The threat of a child being scalded by a hot substance should not be underestimated by parents. Research suggests that the most typical reason that children have to seek out hospital treatment for a burn is because they were scalded. Tap water and boiling pots atop a stove are typically to blame, but healthcare professionals are taking note of another hazard that has become increasingly common in nature: soup burns.
The Shriners Hospital for Children Northern California estimates that 8% of kids admitted with a burn were burned by soup, and that number is actually far lower than the Chicago-based Stroger Hospital, which figures that hot soup scaldings account for as much as 40% of burn treatments.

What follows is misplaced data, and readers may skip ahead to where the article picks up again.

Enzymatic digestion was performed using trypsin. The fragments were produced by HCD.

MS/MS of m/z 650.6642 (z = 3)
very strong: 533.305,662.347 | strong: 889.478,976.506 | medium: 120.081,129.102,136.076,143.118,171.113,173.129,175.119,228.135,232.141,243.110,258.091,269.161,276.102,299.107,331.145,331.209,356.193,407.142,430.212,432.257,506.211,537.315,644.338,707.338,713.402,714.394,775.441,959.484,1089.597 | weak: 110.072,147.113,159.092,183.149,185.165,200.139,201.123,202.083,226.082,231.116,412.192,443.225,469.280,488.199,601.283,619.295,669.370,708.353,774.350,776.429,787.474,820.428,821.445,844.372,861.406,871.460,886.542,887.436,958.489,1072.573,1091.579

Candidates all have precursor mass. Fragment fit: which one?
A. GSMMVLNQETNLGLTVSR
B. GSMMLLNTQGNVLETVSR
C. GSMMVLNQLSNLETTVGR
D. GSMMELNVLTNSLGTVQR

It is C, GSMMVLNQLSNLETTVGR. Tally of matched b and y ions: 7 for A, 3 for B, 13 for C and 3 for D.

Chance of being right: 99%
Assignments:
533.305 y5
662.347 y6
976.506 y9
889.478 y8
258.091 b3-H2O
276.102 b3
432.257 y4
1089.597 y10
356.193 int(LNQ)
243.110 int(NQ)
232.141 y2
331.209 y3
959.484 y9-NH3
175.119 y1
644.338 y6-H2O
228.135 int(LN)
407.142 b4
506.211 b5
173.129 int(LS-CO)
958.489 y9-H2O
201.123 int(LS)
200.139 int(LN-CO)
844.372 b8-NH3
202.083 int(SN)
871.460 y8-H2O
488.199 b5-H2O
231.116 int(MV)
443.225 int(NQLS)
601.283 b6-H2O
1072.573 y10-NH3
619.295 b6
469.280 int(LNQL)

The University of California at Davis School of Medicine’s chief of burn surgery not long ago headed up a research effort that tested out various instant soup cups to determine what would be the most likely to tip over. The study deduced that height is usually to blame for ease of tipping, as the taller the cup, the more likely that even a slight jostling will lead it to tip.
One lawsuit has already been filed in Los Angeles County Superior Court by the parents of a scalded child. Doctors say that kids are more at risk of scalding because of their relatively thin skin. Noodles also tend to stick to skin and soup retains heat better than other substances.